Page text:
When the policy alleging that Israel has no partner to whom it can give back the territories causes Palestinian Authority Chairman Mahmoud Abbas and Salam Fayad's cabinet to collapse, burying the two-state solution under its debris, Foreign Minister Tzipi Livni can say: "I told you so."
When Al-Qaida forms a base for operations in Gaza after Hamas captures the West Bank and the terrorists return to Tel Aviv, the foreign minister can say: "I warned them."
After the third Lebanon war, once the political stalemate with Syria causes the northern border to heat up, Livni can declare: "I raised the alarm." It's all written in the Foreign Ministry papers, in lecture transcripts and even in the newspapers.
Indeed, on paper Livni is Israel's most concerned citizen. But when it comes to results, Livni is a paper tigress. In her editorial in the influential Arab newspaper Asharq Al-Awsat, she listed Iran, Hezbollah and Hamas as mutual enemies of Israel and the Arab nations that support the Arab League's peace initiative. Livni pointed out that these extreme forces are conspiring to turn a solvable political dispute into an inter-religious total war.
At the Saban Forum on problems in the region, Livni said Israel realized that in light of this situation, a stalemate in negotiations for reaching an agreement with the neighboring countries is not in Israel's best interests. When Livni refers to Israel's interests, she means the formation of an independent Palestinian state. She regards the two-state solution as the only means to preserve Israel's Jewish and democratic character.
The foreign minister believes that we must not shelve the option of a historic compromise and turn to other solutions (or despair) before the dialogue with the moderate Palestinian camp is exhausted. She fears that every day Israel spends running in place brings closer the return of the Palestinian unity government and thus postpones the solution of dividing the land between the two peoples. She wants to avoid the need to regret mistakes in hindsight after another future calamity, and she is determined to avoid repeating the mistakes of the past.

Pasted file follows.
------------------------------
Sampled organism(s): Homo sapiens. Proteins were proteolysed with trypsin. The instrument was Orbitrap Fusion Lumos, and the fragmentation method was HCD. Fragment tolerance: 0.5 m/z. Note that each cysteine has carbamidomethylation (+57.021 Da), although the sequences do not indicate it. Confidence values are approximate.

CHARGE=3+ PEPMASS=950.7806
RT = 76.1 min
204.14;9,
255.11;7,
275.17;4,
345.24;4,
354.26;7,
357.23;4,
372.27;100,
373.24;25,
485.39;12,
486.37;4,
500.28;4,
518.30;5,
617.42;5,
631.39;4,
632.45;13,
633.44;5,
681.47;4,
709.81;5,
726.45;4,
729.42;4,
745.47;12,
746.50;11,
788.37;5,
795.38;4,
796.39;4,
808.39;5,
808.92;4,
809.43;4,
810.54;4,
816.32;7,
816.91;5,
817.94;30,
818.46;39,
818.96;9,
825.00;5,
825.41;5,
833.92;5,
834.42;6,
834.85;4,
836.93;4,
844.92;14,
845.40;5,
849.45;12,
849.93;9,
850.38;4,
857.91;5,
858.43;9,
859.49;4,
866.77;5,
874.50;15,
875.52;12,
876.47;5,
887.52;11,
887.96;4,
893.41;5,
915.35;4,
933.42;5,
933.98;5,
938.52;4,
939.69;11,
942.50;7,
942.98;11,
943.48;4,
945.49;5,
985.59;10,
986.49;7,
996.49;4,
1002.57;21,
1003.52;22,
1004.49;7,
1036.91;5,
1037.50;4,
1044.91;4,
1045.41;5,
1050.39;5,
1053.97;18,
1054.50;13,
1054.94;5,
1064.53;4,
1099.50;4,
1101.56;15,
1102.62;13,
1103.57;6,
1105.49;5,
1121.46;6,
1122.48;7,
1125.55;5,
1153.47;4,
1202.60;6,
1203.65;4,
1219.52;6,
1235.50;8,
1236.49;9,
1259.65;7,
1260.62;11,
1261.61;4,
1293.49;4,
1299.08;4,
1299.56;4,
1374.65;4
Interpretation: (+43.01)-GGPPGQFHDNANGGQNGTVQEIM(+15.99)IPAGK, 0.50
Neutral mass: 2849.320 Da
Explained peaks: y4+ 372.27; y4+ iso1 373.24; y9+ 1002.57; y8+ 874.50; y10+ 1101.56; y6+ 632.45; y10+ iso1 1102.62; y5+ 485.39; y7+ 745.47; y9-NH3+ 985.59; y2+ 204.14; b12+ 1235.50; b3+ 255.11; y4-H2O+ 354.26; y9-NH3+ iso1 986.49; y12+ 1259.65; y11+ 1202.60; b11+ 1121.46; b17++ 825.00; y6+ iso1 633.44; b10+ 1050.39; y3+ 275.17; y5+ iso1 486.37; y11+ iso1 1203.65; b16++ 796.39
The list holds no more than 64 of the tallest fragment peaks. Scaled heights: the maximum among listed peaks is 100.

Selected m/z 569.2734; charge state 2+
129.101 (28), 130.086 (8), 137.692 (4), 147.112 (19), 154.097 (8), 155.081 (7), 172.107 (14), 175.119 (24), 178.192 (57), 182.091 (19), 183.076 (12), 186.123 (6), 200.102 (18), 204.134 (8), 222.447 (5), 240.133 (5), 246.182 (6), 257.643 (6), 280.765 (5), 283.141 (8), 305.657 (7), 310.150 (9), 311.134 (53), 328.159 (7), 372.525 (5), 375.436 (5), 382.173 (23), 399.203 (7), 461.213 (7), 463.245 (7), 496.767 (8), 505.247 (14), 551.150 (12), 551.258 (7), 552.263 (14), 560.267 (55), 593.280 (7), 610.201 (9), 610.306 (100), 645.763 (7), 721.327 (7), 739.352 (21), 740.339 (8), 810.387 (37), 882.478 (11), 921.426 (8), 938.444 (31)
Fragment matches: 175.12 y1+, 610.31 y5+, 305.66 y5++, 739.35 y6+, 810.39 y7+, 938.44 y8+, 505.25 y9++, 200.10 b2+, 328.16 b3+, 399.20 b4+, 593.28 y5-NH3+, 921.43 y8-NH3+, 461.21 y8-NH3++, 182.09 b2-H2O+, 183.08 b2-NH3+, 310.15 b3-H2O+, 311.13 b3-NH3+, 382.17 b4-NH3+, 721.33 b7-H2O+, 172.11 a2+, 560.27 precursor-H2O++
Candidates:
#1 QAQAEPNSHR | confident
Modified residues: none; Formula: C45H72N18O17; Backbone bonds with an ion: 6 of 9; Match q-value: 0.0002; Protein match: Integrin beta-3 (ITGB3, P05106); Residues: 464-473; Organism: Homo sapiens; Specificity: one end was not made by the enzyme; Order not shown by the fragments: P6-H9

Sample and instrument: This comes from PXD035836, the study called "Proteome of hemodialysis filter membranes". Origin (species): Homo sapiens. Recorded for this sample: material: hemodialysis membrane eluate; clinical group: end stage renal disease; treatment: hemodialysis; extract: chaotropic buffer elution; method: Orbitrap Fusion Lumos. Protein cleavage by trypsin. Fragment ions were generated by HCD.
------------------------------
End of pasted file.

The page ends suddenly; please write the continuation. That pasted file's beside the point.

In a recent lecture in Jerusalem, Livni said the Oslo Accords' weak point was postponing to the end of the process the talks on a permanent agreement. She admits that in opting for a unilateral move, Israel missed a rare opportunity to bolster the pragmatic Palestinian faction and ended up strengthening Hamas.
Livni believes that gestures such as releasing prisoners and lifting roadblocks are short-term remedies that fall short of restoring the status of Palestinian partners for the two-state formula.
Only publicly declared negotiations on a permanent agreement, in Livni's mind, can get the Fatah cabinet on its feet. This will show the Arabs that the "diplomatic horizon" isn't just another cliche in the occupation's glossary, like "a window of opportunity" and "Bush's vision." Livni has a prepared agenda, including a timetable for negotiations and performance tests that would determine the rate and extent of concessions.
Those who closely follow her statements could get the impression that if it were up to her, she would invite Abbas over today to discuss the character of the future Palestinian state and the nature of its relations with Israel. Or perhaps not today, but yesterday. But it is up to Prime Minister Ehud Olmert, not Livni, to do so. And he is currently refusing to address the conflict's root causes.
What would Acting Prime Minister and Foreign Minister Tzipi Livni tell some future committee that would interview her about her actions to prevent the third intifada, or the third Lebanon war?
"I arrived at the meeting feeling that people were less attentive to what I had to say ... When I started speaking, the prime minister was engaged in a conversation with the chief of staff ... he told me to go on. I told him: 'I'm not finished speaking, I would like your attention,' to which the prime minister replied by saying: 'I am listening to your every word and tiniest vibration.'"
"The region's nations cannot only settle for thwarting the radicals' plots, but must believe in the option of peace, the option which offers us a brighter, safer and more dignified future ... Therefore the region's nations and leaders must act sensibly and courageously to bring about this alternative," Livni concluded.
As a politician enjoying encouraging approval ratings who harbors aspirations to become prime minister, Livni realizes that when her country's vital interests are at stake, her leadership will be examined for political courage, not scholarly essays.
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